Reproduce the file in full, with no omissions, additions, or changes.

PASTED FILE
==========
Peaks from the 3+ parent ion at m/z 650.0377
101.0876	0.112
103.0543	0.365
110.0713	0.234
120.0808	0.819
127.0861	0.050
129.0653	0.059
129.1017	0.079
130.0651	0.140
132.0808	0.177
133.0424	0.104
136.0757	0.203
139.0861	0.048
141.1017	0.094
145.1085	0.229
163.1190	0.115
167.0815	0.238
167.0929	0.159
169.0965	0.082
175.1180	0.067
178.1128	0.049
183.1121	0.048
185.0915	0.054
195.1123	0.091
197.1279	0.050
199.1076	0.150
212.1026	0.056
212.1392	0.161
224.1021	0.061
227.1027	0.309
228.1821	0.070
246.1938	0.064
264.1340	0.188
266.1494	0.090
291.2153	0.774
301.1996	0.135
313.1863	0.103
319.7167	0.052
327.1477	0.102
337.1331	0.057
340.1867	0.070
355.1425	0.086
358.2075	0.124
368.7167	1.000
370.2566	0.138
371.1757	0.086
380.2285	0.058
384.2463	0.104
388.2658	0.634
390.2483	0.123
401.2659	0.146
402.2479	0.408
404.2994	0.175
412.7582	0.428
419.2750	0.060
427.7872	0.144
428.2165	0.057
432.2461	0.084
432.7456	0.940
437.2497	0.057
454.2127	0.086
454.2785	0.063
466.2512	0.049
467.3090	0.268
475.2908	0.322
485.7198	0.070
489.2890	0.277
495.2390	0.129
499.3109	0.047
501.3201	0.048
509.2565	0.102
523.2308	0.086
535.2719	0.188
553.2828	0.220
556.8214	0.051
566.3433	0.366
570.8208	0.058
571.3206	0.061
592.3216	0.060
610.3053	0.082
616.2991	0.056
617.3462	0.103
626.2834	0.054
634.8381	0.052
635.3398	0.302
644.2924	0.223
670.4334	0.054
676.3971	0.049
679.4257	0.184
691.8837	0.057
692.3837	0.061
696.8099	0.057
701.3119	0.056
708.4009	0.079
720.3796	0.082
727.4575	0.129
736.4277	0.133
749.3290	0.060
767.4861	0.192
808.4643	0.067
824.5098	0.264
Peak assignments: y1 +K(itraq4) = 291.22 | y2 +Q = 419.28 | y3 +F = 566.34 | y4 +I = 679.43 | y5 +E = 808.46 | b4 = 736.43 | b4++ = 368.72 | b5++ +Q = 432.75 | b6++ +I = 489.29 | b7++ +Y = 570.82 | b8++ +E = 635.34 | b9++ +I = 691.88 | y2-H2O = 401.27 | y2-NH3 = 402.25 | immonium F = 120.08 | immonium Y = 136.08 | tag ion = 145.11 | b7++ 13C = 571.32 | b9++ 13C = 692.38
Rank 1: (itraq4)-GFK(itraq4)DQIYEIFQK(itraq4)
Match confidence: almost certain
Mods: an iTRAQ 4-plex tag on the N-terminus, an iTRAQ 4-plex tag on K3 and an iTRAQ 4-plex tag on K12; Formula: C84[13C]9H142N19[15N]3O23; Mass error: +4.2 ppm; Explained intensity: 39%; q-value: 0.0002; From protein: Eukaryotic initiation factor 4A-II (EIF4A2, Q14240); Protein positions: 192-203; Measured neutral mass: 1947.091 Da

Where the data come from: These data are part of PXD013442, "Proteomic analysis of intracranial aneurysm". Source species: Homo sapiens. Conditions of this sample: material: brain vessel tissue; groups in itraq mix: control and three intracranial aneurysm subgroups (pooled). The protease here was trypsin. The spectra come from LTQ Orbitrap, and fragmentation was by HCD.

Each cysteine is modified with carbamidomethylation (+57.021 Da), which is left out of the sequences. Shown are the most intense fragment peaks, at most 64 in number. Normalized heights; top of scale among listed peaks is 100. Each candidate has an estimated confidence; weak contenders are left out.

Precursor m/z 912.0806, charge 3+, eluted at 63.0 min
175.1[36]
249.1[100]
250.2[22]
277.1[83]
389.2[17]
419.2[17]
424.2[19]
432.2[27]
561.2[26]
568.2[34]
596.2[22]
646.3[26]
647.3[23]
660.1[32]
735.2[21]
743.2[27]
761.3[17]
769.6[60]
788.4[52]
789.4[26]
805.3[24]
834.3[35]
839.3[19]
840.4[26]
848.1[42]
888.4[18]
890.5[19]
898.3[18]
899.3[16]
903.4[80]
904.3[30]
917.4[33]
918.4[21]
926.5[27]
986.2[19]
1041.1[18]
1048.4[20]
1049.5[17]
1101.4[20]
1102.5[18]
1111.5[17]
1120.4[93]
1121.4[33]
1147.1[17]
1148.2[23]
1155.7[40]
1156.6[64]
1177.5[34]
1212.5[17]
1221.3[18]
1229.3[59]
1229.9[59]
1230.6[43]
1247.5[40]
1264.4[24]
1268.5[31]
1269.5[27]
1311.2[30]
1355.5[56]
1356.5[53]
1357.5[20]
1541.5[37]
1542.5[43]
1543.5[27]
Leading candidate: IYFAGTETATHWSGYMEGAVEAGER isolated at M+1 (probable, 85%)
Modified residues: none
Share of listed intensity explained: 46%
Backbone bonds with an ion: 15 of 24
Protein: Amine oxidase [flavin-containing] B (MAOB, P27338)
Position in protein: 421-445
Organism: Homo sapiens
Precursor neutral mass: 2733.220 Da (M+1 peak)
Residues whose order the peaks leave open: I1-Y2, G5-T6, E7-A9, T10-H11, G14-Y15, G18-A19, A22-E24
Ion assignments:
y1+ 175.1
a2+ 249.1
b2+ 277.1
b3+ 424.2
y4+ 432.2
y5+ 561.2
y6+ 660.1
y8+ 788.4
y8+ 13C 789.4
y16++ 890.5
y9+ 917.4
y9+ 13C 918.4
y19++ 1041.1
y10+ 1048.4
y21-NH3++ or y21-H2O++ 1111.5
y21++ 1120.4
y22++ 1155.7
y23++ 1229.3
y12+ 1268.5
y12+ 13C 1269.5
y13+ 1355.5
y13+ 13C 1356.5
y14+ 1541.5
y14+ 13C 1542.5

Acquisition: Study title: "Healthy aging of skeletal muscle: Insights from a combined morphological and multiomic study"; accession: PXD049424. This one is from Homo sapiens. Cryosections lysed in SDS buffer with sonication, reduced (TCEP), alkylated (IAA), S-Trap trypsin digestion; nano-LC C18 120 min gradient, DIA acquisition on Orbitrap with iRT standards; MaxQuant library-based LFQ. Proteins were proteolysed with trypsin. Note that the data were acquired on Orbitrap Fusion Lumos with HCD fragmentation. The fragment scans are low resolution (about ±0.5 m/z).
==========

Peaks from the 3+ parent ion at m/z 650.0377
101.0876	0.112
103.0543	0.365
110.0713	0.234
120.0808	0.819
127.0861	0.050
129.0653	0.059
129.1017	0.079
130.0651	0.140
132.0808	0.177
133.0424	0.104
136.0757	0.203
139.0861	0.048
141.1017	0.094
145.1085	0.229
163.1190	0.115
167.0815	0.238
167.0929	0.159
169.0965	0.082
175.1180	0.067
178.1128	0.049
183.1121	0.048
185.0915	0.054
195.1123	0.091
197.1279	0.050
199.1076	0.150
212.1026	0.056
212.1392	0.161
224.1021	0.061
227.1027	0.309
228.1821	0.070
246.1938	0.064
264.1340	0.188
266.1494	0.090
291.2153	0.774
301.1996	0.135
313.1863	0.103
319.7167	0.052
327.1477	0.102
337.1331	0.057
340.1867	0.070
355.1425	0.086
358.2075	0.124
368.7167	1.000
370.2566	0.138
371.1757	0.086
380.2285	0.058
384.2463	0.104
388.2658	0.634
390.2483	0.123
401.2659	0.146
402.2479	0.408
404.2994	0.175
412.7582	0.428
419.2750	0.060
427.7872	0.144
428.2165	0.057
432.2461	0.084
432.7456	0.940
437.2497	0.057
454.2127	0.086
454.2785	0.063
466.2512	0.049
467.3090	0.268
475.2908	0.322
485.7198	0.070
489.2890	0.277
495.2390	0.129
499.3109	0.047
501.3201	0.048
509.2565	0.102
523.2308	0.086
535.2719	0.188
553.2828	0.220
556.8214	0.051
566.3433	0.366
570.8208	0.058
571.3206	0.061
592.3216	0.060
610.3053	0.082
616.2991	0.056
617.3462	0.103
626.2834	0.054
634.8381	0.052
635.3398	0.302
644.2924	0.223
670.4334	0.054
676.3971	0.049
679.4257	0.184
691.8837	0.057
692.3837	0.061
696.8099	0.057
701.3119	0.056
708.4009	0.079
720.3796	0.082
727.4575	0.129
736.4277	0.133
749.3290	0.060
767.4861	0.192
808.4643	0.067
824.5098	0.264
Peak assignments: y1 +K(itraq4) = 291.22 | y2 +Q = 419.28 | y3 +F = 566.34 | y4 +I = 679.43 | y5 +E = 808.46 | b4 = 736.43 | b4++ = 368.72 | b5++ +Q = 432.75 | b6++ +I = 489.29 | b7++ +Y = 570.82 | b8++ +E = 635.34 | b9++ +I = 691.88 | y2-H2O = 401.27 | y2-NH3 = 402.25 | immonium F = 120.08 | immonium Y = 136.08 | tag ion = 145.11 | b7++ 13C = 571.32 | b9++ 13C = 692.38
Rank 1: (itraq4)-GFK(itraq4)DQIYEIFQK(itraq4)
Match confidence: almost certain
Mods: an iTRAQ 4-plex tag on the N-terminus, an iTRAQ 4-plex tag on K3 and an iTRAQ 4-plex tag on K12; Formula: C84[13C]9H142N19[15N]3O23; Mass error: +4.2 ppm; Explained intensity: 39%; q-value: 0.0002; From protein: Eukaryotic initiation factor 4A-II (EIF4A2, Q14240); Protein positions: 192-203; Measured neutral mass: 1947.091 Da

Where the data come from: These data are part of PXD013442, "Proteomic analysis of intracranial aneurysm". Source species: Homo sapiens. Conditions of this sample: material: brain vessel tissue; groups in itraq mix: control and three intracranial aneurysm subgroups (pooled). The protease here was trypsin. The spectra come from LTQ Orbitrap, and fragmentation was by HCD.

Each cysteine is modified with carbamidomethylation (+57.021 Da), which is left out of the sequences. Shown are the most intense fragment peaks, at most 64 in number. Normalized heights; top of scale among listed peaks is 100. Each candidate has an estimated confidence; weak contenders are left out.

Precursor m/z 912.0806, charge 3+, eluted at 63.0 min
175.1[36]
249.1[100]
250.2[22]
277.1[83]
389.2[17]
419.2[17]
424.2[19]
432.2[27]
561.2[26]
568.2[34]
596.2[22]
646.3[26]
647.3[23]
660.1[32]
735.2[21]
743.2[27]
761.3[17]
769.6[60]
788.4[52]
789.4[26]
805.3[24]
834.3[35]
839.3[19]
840.4[26]
848.1[42]
888.4[18]
890.5[19]
898.3[18]
899.3[16]
903.4[80]
904.3[30]
917.4[33]
918.4[21]
926.5[27]
986.2[19]
1041.1[18]
1048.4[20]
1049.5[17]
1101.4[20]
1102.5[18]
1111.5[17]
1120.4[93]
1121.4[33]
1147.1[17]
1148.2[23]
1155.7[40]
1156.6[64]
1177.5[34]
1212.5[17]
1221.3[18]
1229.3[59]
1229.9[59]
1230.6[43]
1247.5[40]
1264.4[24]
1268.5[31]
1269.5[27]
1311.2[30]
1355.5[56]
1356.5[53]
1357.5[20]
1541.5[37]
1542.5[43]
1543.5[27]
Leading candidate: IYFAGTETATHWSGYMEGAVEAGER isolated at M+1 (probable, 85%)
Modified residues: none
Share of listed intensity explained: 46%
Backbone bonds with an ion: 15 of 24
Protein: Amine oxidase [flavin-containing] B (MAOB, P27338)
Position in protein: 421-445
Organism: Homo sapiens
Precursor neutral mass: 2733.220 Da (M+1 peak)
Residues whose order the peaks leave open: I1-Y2, G5-T6, E7-A9, T10-H11, G14-Y15, G18-A19, A22-E24
Ion assignments:
y1+ 175.1
a2+ 249.1
b2+ 277.1
b3+ 424.2
y4+ 432.2
y5+ 561.2
y6+ 660.1
y8+ 788.4
y8+ 13C 789.4
y16++ 890.5
y9+ 917.4
y9+ 13C 918.4
y19++ 1041.1
y10+ 1048.4
y21-NH3++ or y21-H2O++ 1111.5
y21++ 1120.4
y22++ 1155.7
y23++ 1229.3
y12+ 1268.5
y12+ 13C 1269.5
y13+ 1355.5
y13+ 13C 1356.5
y14+ 1541.5
y14+ 13C 1542.5

Acquisition: Study title: "Healthy aging of skeletal muscle: Insights from a combined morphological and multiomic study"; accession: PXD049424. This one is from Homo sapiens. Cryosections lysed in SDS buffer with sonication, reduced (TCEP), alkylated (IAA), S-Trap trypsin digestion; nano-LC C18 120 min gradient, DIA acquisition on Orbitrap with iRT standards; MaxQuant library-based LFQ. Proteins were proteolysed with trypsin. Note that the data were acquired on Orbitrap Fusion Lumos with HCD fragmentation. The fragment scans are low resolution (about ±0.5 m/z).